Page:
The other teammember is a temp and is much younger and less experienced than both of us, but is a quick learner. Her lack of experience means that she doesn't always understand the bigger picture, and that would be fine because I am happy to guide her every task. However, her 'quickness' means that she sometimes skips ahead/alters how things are done and/or demands explanations, when what I really want is just that my directions be followed. I don't have kids but her tone with me in demanding explanations reminds me greatly of my nieces and nephews arguing with their parents...saying reasonable things but being defiant.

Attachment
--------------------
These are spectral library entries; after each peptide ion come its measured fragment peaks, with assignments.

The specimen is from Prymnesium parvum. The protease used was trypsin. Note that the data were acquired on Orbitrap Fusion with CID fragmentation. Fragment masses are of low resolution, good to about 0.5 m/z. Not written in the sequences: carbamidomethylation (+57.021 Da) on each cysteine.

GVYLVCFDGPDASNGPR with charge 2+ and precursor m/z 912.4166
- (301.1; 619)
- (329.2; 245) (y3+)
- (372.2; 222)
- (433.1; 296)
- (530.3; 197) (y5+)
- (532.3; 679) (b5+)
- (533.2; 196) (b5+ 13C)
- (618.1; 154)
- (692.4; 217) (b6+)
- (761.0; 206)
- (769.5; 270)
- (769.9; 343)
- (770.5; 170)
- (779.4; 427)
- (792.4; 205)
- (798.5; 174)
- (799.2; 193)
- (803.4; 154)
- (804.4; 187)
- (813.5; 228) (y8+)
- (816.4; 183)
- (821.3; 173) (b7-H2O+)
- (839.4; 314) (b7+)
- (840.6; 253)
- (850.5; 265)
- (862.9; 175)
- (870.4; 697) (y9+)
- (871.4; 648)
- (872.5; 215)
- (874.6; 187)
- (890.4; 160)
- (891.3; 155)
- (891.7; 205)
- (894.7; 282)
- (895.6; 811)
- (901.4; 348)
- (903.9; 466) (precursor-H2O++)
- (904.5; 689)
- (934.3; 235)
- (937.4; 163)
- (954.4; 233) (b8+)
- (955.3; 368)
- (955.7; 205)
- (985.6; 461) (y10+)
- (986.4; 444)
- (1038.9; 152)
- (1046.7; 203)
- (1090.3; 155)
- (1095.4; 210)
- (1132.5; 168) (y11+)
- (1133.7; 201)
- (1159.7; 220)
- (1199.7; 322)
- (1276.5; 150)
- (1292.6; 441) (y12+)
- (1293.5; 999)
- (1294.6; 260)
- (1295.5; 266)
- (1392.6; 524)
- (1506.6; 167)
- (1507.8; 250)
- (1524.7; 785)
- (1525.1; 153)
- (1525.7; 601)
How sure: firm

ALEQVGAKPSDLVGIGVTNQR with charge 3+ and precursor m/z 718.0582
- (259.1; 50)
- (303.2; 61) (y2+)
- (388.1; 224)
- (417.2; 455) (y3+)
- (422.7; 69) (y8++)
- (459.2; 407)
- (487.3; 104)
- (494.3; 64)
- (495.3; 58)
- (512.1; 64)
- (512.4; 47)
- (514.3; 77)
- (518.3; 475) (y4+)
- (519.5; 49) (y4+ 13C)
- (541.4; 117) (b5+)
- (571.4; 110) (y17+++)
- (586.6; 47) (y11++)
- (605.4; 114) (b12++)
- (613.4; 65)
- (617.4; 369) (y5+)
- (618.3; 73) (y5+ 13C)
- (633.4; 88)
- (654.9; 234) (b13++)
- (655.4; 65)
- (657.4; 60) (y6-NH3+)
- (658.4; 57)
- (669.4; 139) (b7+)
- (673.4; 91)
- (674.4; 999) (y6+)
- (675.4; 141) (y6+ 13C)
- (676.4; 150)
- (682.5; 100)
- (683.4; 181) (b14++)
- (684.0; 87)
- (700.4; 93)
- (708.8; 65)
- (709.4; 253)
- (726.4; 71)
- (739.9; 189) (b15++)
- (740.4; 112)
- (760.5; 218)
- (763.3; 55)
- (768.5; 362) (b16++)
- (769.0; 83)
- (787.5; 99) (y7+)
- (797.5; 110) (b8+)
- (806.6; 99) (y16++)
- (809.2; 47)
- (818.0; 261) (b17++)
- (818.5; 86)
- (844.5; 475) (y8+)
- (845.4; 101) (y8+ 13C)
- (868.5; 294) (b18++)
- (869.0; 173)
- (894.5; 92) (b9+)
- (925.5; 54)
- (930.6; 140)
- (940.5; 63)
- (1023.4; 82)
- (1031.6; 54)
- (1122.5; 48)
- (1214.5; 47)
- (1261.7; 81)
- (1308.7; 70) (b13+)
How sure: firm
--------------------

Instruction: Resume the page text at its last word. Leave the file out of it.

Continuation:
I do spend a lot of time explaining things to these guys; I find our project really interesting and it would be great if my team could contribute more to the bigger picture. Sometimes, they do actually have good ideas. However, we are getting so stuck on day-to-day tasks that I regret talking about anything else, because it seems to distract and confuse my more experienced employee and it seems to falsely empower the less experienced one. Then, sometimes, it seems like they talk about things amongst themselves and cause this effect to an even greater degree.